How To Keep Seniors Safe From the Flu


Every year, the flu season poses a great risk to health and safety. While other diseases may get more attention, the flu is a danger that should not be overlooked. The CDC publishes estimates of how many people get sick, how many are hospitalized, and how many die due to the flu each year.

While numbers vary widely, they are never low. In the past five years of data, the lowest estimate for death is still 22,000, with the highest being 61,000. For hospitalizations, the lowest number is 280,000 and the highest is 810,000.

Seniors Are at Greater Risk

Flu risk, however, is not evenly distributed across the population. As a person gets older, their vulnerability to the flu increases drastically. According to the CDC, in a typical flu season, approximately 50%-70% of all hospitalizations occur among those over the age of 65. For deaths, the numbers are worse still, with 90% of all deaths occurring among seniors. Older seniors are at even greater risk, with those 85+ being two to six times more likely to be hospitalized than those 65-74.

Clearly, keeping seniors safe from the flu is vitally important. Lives are in the balance. There are three essential things seniors need to do to minimize risk from the flu. It is important not only for seniors to be aware of these steps, but also for anyone responsible in any way for caring for a senior.

Prioritize Getting the Flu Shot

Far and away the best means for protecting a senior from the flu is the flu shot. The flu virus evolves quickly, which is why a new vaccine must be prepared every year. Getting the flu vaccine annually should be a no-brainer.

While the flu vaccine is the best way to reduce flu risk, it is not perfectly effective. How effective the shot is varies from year to year. According to the CDC, research shows the vaccine typically reduces risk for getting sick by 40% to 60%. But even when the vaccine doesn’t prevent the flu, that doesn’t mean it’s worthless. Data shows that vaccinated individuals who get sick have less serious cases of the disease.

It’s also best to get the flu shot early. There’s no reason for a senior to spend any amount of time unnecessarily unprotected from the flu, especially since it takes about two weeks for the flu shot to become effective. Getting the vaccine promptly can help keep others safe from the flu too, since vaccination makes spread of the disease less likely. That is why it is a good idea for younger people to get the vaccine as well, especially if they are going to spend any time around seniors.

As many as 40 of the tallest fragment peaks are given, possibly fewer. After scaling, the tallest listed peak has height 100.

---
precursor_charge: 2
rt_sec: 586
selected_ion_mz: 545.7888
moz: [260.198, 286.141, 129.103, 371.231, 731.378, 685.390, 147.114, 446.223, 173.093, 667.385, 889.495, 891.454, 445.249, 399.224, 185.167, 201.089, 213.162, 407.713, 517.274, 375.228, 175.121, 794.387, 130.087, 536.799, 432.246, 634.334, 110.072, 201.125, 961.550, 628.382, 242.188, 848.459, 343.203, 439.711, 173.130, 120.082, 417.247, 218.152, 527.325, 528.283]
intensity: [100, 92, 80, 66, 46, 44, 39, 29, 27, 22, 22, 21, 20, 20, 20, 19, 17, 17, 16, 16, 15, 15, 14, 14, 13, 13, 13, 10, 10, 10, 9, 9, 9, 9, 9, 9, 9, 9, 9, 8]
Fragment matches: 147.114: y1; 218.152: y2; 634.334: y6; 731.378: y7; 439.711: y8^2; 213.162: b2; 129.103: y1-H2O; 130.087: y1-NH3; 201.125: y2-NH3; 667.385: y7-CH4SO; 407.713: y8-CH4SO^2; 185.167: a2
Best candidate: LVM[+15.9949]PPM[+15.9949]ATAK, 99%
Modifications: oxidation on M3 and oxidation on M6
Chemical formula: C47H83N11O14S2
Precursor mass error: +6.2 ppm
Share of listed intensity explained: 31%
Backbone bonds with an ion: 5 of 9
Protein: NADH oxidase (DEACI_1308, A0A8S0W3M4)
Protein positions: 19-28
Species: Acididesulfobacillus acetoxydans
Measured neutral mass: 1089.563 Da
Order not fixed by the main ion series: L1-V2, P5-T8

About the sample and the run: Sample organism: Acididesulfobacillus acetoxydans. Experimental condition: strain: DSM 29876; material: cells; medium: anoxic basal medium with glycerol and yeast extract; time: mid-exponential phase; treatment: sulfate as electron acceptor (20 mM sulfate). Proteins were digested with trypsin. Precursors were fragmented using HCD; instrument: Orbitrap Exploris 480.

Follow a Healthy Lifestyle

The flu vaccine is powerful, but does not offer even close to perfect protection. That means it’s important for seniors to remain in as good a health as possible. Besides further protection from the flu, healthy living reduces risk for other health problems, slows aging, and helps maintain quality of life.

Regular Exercise

Seniors should strengthen their immune system by regularly exercising. Since vitamin D is key to a strong immune system, getting outside in the sun is wise. Eating a nutritious diet emphasizing lean proteins, vegetables, and fruit while steering mostly clear of sugary and processed foods is also vital for making the immune system strong. Getting good sleep is important too.

Practice Good Hygiene

There are simple steps that every person, no matter their age, should take to stop the spread of germs. Avoiding people who are sick will greatly lower risk of getting the flu. In general, being careful around other people is wise. Seniors might want to refrain from shaking hands while flu season continues.

Washing hands regularly is essential to reducing risk of flu transmission.

Washing hands is especially important during and after being in places with lots of people, or after visiting the bathroom. Soap, hot water, and vigorous scrubbing are key. Alcohol-based hand sanitizers are useful for situations when soap and water are not available.

Keeping hands away from the face is also crucial.

Most viruses enter the body through the nose, eyes, or mouth. Finally, disinfecting the surfaces in a senior’s living area is smart. The flu virus can stay alive for up to 24 hours on surfaces. The virus is often found on countertops, doorknobs, and light switches.

The flu is a dangerous disease.

While the flu might be something society has learned to live with, the fact this disease doesn’t make a lot of headlines doesn’t change the underlying danger. Keeping vulnerable seniors as safe as possible from the flu is a crucial, life-saving endeavor.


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